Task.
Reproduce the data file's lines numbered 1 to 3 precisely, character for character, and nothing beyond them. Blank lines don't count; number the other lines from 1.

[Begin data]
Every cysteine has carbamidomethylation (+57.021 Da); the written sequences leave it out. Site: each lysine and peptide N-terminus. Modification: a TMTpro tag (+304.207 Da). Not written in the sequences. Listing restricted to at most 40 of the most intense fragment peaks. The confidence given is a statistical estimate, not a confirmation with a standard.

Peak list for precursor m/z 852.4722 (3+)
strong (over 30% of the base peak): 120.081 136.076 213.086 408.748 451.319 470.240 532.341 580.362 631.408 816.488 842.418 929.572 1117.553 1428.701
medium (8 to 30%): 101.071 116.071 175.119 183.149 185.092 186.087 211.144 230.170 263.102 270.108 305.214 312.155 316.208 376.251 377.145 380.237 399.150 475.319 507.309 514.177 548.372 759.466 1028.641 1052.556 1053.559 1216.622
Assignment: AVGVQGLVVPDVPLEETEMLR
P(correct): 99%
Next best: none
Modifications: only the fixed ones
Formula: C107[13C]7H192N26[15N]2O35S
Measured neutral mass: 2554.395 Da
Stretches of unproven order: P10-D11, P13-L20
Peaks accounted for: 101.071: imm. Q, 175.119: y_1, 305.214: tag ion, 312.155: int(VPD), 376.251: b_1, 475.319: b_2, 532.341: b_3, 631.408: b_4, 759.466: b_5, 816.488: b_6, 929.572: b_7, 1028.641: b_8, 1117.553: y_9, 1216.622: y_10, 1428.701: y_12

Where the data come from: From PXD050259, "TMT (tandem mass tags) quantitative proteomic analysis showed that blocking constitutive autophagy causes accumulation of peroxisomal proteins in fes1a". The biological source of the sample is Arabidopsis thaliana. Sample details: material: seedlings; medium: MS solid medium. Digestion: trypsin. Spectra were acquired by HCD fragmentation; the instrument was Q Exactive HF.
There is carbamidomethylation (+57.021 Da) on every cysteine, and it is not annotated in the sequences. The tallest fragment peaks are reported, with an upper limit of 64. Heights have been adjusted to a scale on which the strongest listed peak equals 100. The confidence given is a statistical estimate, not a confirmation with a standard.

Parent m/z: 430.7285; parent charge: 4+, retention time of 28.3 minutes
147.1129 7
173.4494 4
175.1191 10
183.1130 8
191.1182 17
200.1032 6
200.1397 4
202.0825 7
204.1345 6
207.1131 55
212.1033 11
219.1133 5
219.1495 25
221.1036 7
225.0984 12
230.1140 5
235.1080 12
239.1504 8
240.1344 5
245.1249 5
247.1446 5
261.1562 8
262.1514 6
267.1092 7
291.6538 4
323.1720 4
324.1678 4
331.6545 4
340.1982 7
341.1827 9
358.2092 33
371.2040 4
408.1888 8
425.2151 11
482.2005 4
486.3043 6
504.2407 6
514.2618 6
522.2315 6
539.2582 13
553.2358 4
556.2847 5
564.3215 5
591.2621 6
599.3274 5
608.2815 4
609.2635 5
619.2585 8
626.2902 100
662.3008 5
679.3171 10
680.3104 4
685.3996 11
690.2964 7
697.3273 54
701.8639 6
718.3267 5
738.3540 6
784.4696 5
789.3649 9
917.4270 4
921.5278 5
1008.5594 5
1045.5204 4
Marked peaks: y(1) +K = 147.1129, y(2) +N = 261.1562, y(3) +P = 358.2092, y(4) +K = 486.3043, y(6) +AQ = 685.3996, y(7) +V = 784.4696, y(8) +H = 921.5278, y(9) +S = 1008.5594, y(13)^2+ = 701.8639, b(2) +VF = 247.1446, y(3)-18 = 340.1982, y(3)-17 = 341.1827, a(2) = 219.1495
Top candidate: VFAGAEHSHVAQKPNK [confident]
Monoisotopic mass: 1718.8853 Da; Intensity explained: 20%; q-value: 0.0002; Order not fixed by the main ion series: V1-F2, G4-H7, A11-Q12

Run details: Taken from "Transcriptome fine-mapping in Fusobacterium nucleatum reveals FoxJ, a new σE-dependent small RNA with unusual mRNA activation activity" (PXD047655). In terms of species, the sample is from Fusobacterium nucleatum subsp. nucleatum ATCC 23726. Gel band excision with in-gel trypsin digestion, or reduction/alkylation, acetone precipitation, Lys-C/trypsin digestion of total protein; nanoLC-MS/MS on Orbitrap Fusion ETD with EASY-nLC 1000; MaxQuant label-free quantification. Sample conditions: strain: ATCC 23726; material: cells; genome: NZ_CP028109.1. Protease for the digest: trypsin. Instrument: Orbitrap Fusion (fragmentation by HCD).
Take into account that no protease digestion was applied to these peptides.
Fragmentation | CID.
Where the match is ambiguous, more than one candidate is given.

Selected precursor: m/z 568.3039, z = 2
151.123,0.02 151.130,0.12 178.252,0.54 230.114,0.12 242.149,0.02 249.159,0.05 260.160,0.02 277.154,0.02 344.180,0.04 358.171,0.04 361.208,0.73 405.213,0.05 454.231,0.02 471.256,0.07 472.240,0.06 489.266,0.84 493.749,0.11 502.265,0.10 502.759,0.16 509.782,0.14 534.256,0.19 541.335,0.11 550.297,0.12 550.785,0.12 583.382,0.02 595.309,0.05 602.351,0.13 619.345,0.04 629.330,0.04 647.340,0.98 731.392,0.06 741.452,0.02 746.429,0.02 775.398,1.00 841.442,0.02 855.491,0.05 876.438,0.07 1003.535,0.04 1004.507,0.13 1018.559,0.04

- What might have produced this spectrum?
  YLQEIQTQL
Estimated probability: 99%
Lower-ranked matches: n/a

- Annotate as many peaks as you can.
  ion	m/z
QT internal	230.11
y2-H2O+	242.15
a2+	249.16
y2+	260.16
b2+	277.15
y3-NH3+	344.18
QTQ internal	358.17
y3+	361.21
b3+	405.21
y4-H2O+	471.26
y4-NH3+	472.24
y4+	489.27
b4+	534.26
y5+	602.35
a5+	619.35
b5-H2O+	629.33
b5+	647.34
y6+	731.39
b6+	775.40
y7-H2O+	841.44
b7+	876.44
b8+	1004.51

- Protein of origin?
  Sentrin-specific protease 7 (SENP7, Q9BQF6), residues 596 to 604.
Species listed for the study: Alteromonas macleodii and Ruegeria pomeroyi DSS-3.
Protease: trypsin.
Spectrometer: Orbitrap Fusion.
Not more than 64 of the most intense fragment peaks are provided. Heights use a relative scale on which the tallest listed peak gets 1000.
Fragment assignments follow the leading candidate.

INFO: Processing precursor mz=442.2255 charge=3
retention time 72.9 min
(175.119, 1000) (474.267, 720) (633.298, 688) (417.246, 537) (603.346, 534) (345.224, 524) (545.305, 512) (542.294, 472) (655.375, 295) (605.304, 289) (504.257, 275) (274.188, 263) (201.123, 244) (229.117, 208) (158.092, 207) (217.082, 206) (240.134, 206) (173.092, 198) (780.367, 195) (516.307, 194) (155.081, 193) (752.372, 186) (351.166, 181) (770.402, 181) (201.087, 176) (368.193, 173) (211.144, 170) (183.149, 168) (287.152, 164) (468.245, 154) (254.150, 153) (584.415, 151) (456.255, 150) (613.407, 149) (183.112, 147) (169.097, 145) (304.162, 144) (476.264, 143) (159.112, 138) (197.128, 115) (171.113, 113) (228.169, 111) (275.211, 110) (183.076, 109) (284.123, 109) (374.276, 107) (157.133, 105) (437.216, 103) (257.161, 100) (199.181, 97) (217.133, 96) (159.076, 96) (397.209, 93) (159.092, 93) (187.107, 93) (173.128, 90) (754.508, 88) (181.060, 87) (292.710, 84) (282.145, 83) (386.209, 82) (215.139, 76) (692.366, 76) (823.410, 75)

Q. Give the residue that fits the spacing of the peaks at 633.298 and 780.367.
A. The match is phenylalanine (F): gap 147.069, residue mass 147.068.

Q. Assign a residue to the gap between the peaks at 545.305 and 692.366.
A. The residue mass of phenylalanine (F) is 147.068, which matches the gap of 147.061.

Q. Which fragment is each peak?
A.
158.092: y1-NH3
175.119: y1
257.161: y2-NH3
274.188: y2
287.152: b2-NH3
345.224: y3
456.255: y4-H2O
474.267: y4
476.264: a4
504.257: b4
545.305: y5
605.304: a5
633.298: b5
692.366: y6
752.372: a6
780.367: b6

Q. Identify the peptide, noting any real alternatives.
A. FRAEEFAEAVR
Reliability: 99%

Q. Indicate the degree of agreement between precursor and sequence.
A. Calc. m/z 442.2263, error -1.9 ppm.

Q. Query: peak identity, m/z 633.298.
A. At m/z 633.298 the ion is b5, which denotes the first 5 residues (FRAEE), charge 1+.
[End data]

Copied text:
Every cysteine has carbamidomethylation (+57.021 Da); the written sequences leave it out. Site: each lysine and peptide N-terminus. Modification: a TMTpro tag (+304.207 Da). Not written in the sequences. Listing restricted to at most 40 of the most intense fragment peaks. The confidence given is a statistical estimate, not a confirmation with a standard.

Peak list for precursor m/z 852.4722 (3+)
strong (over 30% of the base peak): 120.081 136.076 213.086 408.748 451.319 470.240 532.341 580.362 631.408 816.488 842.418 929.572 1117.553 1428.701